While companies are starting to seriously look at the hosted applications from Google and Microsoft—and Google Apps is winning converts among schools and small firms—Microsoft’s incumbent status gives it a leg up, according to CIOs interviewed at the Society for Information Management (SIM) conference in Seattle this week.
Mueller Water Products, for instance, is piloting Microsoft’s Business Productivity Online Suite (BPOS), which includes Microsoft-hosted versions of Exchange, SharePoint and other apps introduced a year ago.
“We had Google in to look at their apps,” said Bob Keefe, Mueller’s CIO. The Atlanta manufacturer has 5,300 employees, of which 2,200 use PCs with Windows XP and Microsoft Office. “We’re really trying to keep budgets slim. To change out the whole company [to Google Apps] in this economic environment would require a lot of retraining, and that would be very costly.”
Retraining costs also dissuaded the United States Tennis Association (USTA) from moving to Google Apps, according to CIO Larry Bonfante. The USTA “looked very seriously” at Google Apps last year, but ultimately stayed with the known quantity, Microsoft Office. More than half of the USTA’s 750 employees and volunteers are located outside of its White Plains, N.Y. headquarters.
That hasn’t stopped the USTA from shifting many of its back-end applications online, including its Exchange e-mail system, which is run by Web hosting firm USA.net, Bonfante said.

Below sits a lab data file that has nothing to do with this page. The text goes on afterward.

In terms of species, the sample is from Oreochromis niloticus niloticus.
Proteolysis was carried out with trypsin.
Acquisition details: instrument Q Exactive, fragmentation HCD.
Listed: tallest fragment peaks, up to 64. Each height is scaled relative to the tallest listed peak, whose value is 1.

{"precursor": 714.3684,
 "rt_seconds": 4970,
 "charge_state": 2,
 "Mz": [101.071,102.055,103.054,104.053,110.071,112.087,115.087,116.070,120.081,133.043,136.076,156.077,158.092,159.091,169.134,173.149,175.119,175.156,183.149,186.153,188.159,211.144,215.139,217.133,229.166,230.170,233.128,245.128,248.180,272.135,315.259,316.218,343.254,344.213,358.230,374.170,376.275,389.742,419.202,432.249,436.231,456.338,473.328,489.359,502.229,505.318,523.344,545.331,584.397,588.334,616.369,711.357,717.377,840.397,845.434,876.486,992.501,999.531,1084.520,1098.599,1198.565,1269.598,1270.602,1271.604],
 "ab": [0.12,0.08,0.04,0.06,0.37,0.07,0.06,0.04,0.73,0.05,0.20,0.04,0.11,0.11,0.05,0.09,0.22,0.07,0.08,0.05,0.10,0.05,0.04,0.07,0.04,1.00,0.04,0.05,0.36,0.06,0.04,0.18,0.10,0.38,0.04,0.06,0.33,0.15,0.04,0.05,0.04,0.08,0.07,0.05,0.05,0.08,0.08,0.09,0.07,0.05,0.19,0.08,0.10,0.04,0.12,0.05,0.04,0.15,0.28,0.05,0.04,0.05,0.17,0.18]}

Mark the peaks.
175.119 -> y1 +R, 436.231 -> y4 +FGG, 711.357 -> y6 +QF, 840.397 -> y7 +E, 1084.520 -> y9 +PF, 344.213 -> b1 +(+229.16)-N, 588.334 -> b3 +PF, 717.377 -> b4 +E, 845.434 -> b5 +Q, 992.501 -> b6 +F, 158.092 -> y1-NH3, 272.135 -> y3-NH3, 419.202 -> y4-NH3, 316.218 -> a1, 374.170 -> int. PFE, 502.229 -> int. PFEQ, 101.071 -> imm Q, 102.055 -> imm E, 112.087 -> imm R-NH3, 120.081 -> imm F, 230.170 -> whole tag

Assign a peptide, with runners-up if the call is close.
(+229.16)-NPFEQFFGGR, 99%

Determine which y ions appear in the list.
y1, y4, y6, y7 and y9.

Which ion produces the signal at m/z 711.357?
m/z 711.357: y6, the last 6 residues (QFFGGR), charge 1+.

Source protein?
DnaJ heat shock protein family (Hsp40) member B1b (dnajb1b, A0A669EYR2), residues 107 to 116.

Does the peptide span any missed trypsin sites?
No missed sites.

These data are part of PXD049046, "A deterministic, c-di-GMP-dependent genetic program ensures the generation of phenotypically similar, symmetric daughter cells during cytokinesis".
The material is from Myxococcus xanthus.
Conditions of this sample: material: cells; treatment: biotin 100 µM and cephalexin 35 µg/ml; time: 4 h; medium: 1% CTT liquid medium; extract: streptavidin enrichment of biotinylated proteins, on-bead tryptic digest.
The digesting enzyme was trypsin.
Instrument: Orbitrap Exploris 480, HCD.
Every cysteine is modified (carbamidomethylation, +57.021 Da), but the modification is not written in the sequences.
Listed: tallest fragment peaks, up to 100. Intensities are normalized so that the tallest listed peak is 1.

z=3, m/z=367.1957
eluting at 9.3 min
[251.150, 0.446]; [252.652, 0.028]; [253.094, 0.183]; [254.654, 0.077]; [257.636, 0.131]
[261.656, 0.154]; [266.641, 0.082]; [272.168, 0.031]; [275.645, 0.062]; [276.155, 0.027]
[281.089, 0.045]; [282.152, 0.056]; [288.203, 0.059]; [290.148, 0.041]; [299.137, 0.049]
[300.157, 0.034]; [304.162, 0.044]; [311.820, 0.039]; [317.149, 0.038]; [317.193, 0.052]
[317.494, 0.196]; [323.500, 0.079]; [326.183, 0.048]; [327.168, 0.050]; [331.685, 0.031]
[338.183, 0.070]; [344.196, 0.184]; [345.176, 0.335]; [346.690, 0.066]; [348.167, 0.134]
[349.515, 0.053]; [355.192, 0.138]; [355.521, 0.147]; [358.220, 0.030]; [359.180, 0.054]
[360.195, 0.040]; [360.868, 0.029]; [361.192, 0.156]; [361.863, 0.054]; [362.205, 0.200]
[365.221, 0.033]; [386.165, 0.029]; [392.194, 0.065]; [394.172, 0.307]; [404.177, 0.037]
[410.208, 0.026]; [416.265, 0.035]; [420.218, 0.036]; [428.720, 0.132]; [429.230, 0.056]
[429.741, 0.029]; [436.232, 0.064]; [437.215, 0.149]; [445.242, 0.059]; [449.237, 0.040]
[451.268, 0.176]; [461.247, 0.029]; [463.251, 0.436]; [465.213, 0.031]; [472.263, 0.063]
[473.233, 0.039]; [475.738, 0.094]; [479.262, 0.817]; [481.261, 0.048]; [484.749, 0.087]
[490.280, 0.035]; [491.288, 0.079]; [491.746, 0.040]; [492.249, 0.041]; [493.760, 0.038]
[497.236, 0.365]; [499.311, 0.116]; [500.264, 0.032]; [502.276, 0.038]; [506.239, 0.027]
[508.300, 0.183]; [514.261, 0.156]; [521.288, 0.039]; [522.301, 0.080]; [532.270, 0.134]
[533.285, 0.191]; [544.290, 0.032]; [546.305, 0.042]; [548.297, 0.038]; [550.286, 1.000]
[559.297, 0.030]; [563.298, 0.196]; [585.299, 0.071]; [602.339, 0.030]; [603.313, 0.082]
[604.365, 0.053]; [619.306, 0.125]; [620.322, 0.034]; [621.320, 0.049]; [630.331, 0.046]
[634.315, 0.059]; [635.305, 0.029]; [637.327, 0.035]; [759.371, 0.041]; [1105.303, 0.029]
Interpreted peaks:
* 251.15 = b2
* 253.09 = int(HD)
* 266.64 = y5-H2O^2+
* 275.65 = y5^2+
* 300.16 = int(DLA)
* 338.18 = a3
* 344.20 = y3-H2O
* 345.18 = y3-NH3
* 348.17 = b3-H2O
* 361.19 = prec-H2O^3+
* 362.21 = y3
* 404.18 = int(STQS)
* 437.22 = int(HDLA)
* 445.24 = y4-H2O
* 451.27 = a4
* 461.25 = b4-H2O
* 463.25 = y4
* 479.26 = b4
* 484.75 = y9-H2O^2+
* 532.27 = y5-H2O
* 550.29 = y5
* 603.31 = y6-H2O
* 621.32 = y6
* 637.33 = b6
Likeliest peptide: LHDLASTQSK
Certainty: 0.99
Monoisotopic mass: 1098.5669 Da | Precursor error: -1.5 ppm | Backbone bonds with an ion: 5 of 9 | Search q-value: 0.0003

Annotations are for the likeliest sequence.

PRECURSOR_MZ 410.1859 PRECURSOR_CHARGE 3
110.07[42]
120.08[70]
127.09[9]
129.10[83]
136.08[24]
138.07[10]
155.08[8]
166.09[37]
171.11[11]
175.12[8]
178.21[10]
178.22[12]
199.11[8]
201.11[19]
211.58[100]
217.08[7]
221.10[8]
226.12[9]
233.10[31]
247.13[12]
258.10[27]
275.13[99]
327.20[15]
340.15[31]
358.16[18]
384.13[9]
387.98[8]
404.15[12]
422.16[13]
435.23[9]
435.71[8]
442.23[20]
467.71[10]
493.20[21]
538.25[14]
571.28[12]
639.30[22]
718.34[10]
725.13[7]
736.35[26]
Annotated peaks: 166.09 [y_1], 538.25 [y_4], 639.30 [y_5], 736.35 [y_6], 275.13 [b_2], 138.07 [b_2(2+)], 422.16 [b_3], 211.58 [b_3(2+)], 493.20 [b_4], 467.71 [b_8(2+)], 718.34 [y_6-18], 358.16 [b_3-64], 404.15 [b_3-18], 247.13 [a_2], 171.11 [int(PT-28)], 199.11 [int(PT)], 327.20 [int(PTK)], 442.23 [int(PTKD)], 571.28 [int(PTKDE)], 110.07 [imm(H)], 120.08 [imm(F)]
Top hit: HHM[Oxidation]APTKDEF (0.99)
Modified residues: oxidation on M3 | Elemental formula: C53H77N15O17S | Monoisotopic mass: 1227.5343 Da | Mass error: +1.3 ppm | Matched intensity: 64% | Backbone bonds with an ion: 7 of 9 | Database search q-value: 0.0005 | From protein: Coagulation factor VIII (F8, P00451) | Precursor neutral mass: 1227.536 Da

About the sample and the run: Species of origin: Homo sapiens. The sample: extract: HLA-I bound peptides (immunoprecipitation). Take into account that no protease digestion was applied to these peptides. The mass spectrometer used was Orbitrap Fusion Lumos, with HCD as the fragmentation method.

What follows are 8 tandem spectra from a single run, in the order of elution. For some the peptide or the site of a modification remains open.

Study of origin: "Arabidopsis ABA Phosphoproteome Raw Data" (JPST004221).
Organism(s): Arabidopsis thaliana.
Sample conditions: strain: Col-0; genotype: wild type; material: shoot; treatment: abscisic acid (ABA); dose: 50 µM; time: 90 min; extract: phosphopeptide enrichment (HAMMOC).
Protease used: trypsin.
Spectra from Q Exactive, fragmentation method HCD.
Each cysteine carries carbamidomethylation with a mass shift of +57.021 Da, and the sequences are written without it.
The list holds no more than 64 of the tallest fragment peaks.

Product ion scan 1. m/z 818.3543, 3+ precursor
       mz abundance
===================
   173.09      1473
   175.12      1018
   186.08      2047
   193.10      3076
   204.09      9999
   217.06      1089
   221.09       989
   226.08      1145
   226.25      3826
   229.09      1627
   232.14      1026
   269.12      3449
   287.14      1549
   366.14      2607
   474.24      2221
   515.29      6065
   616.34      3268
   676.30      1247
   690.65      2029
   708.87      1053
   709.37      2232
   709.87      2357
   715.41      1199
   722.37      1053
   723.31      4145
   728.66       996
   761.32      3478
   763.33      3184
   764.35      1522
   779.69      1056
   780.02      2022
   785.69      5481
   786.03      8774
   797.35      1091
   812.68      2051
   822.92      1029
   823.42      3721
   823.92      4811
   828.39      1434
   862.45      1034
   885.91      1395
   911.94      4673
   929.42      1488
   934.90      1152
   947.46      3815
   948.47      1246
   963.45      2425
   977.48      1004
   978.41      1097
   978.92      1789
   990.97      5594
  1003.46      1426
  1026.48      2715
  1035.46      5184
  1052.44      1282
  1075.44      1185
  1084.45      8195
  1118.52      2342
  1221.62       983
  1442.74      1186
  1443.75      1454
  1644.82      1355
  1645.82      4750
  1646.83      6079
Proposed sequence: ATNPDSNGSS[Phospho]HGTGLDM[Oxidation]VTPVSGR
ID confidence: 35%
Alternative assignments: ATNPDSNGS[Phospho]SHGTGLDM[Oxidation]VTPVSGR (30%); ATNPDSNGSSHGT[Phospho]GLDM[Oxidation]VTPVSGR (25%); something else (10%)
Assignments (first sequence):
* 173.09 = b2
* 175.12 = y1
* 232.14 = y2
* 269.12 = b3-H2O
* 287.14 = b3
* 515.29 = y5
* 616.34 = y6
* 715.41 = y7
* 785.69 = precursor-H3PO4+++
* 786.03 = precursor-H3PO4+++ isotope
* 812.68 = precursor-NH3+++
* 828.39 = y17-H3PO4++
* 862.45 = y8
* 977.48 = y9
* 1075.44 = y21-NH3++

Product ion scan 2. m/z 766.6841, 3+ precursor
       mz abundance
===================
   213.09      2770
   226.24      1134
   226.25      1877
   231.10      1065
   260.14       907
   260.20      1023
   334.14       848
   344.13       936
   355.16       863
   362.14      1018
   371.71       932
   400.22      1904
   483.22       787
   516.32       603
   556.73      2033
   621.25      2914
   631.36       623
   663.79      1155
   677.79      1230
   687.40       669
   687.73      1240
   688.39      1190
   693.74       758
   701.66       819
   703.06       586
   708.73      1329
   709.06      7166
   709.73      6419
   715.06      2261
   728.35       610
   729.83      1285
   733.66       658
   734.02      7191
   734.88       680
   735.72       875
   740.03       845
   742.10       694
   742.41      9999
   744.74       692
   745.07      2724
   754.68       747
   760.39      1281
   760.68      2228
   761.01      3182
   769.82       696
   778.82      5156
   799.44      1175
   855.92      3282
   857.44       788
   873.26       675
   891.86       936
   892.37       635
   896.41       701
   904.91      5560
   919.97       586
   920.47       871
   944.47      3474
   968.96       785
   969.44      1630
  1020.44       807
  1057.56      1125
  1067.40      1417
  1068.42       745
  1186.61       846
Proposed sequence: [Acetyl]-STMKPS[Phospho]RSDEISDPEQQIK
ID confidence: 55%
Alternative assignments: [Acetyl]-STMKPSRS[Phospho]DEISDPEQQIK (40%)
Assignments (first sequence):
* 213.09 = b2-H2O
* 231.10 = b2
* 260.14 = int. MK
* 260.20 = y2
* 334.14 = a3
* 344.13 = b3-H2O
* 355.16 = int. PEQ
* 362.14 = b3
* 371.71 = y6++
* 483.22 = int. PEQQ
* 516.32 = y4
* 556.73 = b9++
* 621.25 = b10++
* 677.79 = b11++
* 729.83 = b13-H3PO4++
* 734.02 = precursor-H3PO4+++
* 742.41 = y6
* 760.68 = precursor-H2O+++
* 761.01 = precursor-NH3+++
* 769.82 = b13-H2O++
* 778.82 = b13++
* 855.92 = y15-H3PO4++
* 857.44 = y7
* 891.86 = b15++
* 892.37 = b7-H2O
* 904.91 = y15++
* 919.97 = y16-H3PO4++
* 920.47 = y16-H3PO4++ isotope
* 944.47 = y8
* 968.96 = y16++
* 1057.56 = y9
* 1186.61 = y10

Oregon State University has a strong relationship with Google, which has donated more than $1 million to OSU’s open-source lab. But OSU also recently upgraded to Exchange 2007 for its e-mail. And it remains firmly on Microsoft Office, said CIO Curt Pederson, because of Microsoft’s deep educational discounts and the preference of OSU faculty members.
The situation is different at Sunoco. The gasoline retailer is looking carefully at both Microsoft’s BPOS and Google Apps for its 1,000 office workers, CIO Peter Whatnell said. The company only recently upgraded to Office 2003 at the beginning of this year.
Insurance firm Chubb has not started to test either Google or Microsoft’s hosted offerings (the latter also includes the coming Web version of Office 2010 .) But group CIO Jim Knight says “the whole concept appeals to me.”
“Eighty percent of our employees are using 10 percent of the functionality of Office,” he said. “So I could seriously consider Google Apps for 80 percent of my users, with the other 20 percent getting the full Office.”
This story, "For the enterprise, Google Apps fights uphill battle with Microsoft" was originally published by Computerworld.